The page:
Joe Frazier and his trainer Yank Durham, a Great Combination

Many past heavyweight greats were closely aligned with their trainer. Joe Louis had Jack Blackburn, Rocky Marciano had Charlie Goldman, Muhammad Ali had Angelo Dundee and “Smokin” Joe Frazier had Yancey “Yank” Durham. Yank remained with Frazier from 1961-73, encompassing his pro debut up to his 31st bout, and Frazier went 30-1 (25) with Yank in his ear.

Among his 30 victims were Eddie Machen, Oscar Bonavena twice, George Chuvalo, Buster Mathis, Jerry Quarry, Jimmy Ellis, Bob Foster, Joe Bugner and the biggest of all, Muhammad Ali, whom Joe defeated in the “Fight of The Century” in 1971. The lone loss was to George Foreman.

This July 2nd will mark 45 years since “Smokin” Joe last fought with Yank in his corner. His opponent was Joe Bugner 42-5-1 (26), the European heavyweight champion.

In his bout prior to meeting Frazier, the 23-year-old 6-4 225-pound Bugner had gone the 12-round distance with Muhammad Ali. Frazier was coming off his loss to Foreman, a bout in which he took a lot of murderous punches. Prior to facing Foreman, Durham tried in a subtle way to convince Joe that Foreman was all wrong for him, and fighting Clay (Durham always referred to Ali as Clay) again for nearly six times more money than he was getting for defending the title against Foreman was the wiser move. However, Frazier wasn’t about to give Muhammad purse parity again. No, not after defeating him in the biggest fight in boxing history.

Yank Durham was lauded for the way he brought Frazier along when he turned pro after winning a gold medal at the 1964 Olympics in Tokyo. When Yank first started working with Frazier, Joe used to dance around the ring, mimicking Ali. Durham reined that in, conveying to Frazier that he was too short to fight on the outside as Ali did, and that to be successful Joe had to get inside and make his 73-inch reach work for him. When Frazier turned pro in 1965, Ali was the undisputed champ. And it was Durham who profoundly told Frazier that if he ever wanted to be the champ he would have to beat Ali who would be the one standing in his path when he got there. Frazier absorbed everything Durham said, and then worked hard to develop his style so he could nullify Ali’s jab, then work his body as he was cutting the ring off in the process. Frazier became so proficient fighting as a swarmer that he was successful against every opponent he ever fought not named George Foreman.

Going into the Bugner fight, there was a school of thought that the Ali fight had pushed Joe to the edge of the cliff and then Foreman had pushed him off it. Nowadays, the logic would be to put Frazier in soft for his first comeback fight, and to put him in with a fighter he could knock out. Although Bugner wasn’t considered a big threat to beat Joe, he was physically bigger than Ali and Foreman and no one had knocked him out at that point (other than in his pro debut). At the time it seemed like a strange choice as a first opponent back, with the point being you generally give a fighter returning from a devastating loss, especially if it’s their first, a confidence-builder to get him back, and Bugner definitely wasn’t that, but Yank, who often spoke in the first person, had the final say and he seldom guessed wrong when calling the shots for Joe Frazier.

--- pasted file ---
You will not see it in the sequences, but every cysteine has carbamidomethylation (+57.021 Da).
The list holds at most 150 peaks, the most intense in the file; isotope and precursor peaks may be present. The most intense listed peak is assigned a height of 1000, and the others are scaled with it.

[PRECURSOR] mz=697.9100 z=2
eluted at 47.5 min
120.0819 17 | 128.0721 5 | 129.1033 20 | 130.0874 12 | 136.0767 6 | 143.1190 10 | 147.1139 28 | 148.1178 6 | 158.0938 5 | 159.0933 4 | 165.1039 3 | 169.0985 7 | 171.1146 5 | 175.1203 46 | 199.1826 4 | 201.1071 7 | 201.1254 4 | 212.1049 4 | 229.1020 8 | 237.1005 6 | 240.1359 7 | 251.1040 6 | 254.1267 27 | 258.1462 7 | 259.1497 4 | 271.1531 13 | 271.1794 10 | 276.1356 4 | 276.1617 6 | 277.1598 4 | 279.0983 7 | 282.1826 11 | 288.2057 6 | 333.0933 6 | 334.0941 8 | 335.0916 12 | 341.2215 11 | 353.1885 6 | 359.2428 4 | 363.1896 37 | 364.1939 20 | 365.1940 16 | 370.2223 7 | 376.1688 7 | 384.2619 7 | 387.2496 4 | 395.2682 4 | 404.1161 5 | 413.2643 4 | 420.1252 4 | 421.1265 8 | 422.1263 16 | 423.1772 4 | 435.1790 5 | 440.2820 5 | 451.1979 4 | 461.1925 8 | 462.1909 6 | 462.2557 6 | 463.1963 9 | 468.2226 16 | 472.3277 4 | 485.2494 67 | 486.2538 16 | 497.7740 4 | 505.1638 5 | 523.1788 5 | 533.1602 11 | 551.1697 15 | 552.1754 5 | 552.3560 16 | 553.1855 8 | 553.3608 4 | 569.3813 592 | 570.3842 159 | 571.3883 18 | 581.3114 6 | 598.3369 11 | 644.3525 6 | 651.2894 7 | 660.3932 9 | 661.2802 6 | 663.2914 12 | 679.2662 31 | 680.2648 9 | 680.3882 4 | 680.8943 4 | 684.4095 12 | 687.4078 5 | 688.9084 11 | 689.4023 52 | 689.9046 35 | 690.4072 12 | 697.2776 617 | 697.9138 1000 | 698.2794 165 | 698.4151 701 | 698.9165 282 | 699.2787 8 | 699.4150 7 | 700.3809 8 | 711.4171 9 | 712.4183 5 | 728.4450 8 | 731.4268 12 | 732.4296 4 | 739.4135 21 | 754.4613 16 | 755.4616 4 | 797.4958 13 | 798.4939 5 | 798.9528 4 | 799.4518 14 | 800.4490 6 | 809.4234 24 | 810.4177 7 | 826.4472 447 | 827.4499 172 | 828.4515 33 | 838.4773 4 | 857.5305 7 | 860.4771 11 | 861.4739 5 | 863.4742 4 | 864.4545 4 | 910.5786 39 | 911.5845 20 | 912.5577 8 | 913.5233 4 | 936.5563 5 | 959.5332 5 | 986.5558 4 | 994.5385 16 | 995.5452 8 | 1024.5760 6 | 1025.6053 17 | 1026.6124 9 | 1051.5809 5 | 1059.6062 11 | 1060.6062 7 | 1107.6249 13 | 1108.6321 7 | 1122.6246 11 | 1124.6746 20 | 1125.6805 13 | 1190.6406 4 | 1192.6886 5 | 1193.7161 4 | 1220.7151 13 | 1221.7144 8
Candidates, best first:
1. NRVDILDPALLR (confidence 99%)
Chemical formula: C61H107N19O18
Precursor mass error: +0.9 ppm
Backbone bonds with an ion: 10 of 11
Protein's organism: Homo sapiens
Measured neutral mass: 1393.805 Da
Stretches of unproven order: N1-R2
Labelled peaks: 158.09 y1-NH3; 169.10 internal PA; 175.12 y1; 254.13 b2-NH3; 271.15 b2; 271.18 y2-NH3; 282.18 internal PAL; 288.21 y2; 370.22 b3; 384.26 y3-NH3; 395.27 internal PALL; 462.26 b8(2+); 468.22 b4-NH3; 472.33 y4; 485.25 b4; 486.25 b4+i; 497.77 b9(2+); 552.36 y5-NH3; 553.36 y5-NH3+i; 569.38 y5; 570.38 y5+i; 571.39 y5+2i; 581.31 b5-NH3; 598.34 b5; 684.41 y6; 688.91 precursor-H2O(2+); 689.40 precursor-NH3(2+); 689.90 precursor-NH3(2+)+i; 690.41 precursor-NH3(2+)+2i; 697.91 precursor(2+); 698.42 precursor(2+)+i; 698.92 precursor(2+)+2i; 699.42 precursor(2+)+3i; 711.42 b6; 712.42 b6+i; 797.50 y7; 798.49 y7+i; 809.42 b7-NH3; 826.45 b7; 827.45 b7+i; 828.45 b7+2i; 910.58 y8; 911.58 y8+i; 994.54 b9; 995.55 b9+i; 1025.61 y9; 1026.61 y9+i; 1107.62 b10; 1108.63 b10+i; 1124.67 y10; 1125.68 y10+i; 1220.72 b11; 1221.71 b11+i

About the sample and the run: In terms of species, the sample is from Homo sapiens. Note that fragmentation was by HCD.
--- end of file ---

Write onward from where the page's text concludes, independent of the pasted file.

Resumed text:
The Frazier-Bugner bout took place at the Earl’s Court Arena, Kensington, London, only the second time Frazier had fought outside the US to that point. Frazier weighed-in at 208, six pounds less than he was for Foreman. Bugner was 221, two pounds more than he was for Ali in his last fight five months earlier.

Frazier started fast against Bugner, pressing him from bell-to-bell while banging him to the body with left and right hooks. In typical Frazier fashion he didn’t allow Bugner the time or room to move or box. In the 10th round Frazier cornered Bugner and dropped him with a left hook to the chin for a nine-count. In the midst of trying to finish him off, Frazier left himself open and Bugner caught him with a chopping right to the chin, buckling Joe’s legs with 10 seconds left in the round. Frazier continued the assault during the 11th and 12th rounds, working Bugner over to the head and body, and the fight went the full route.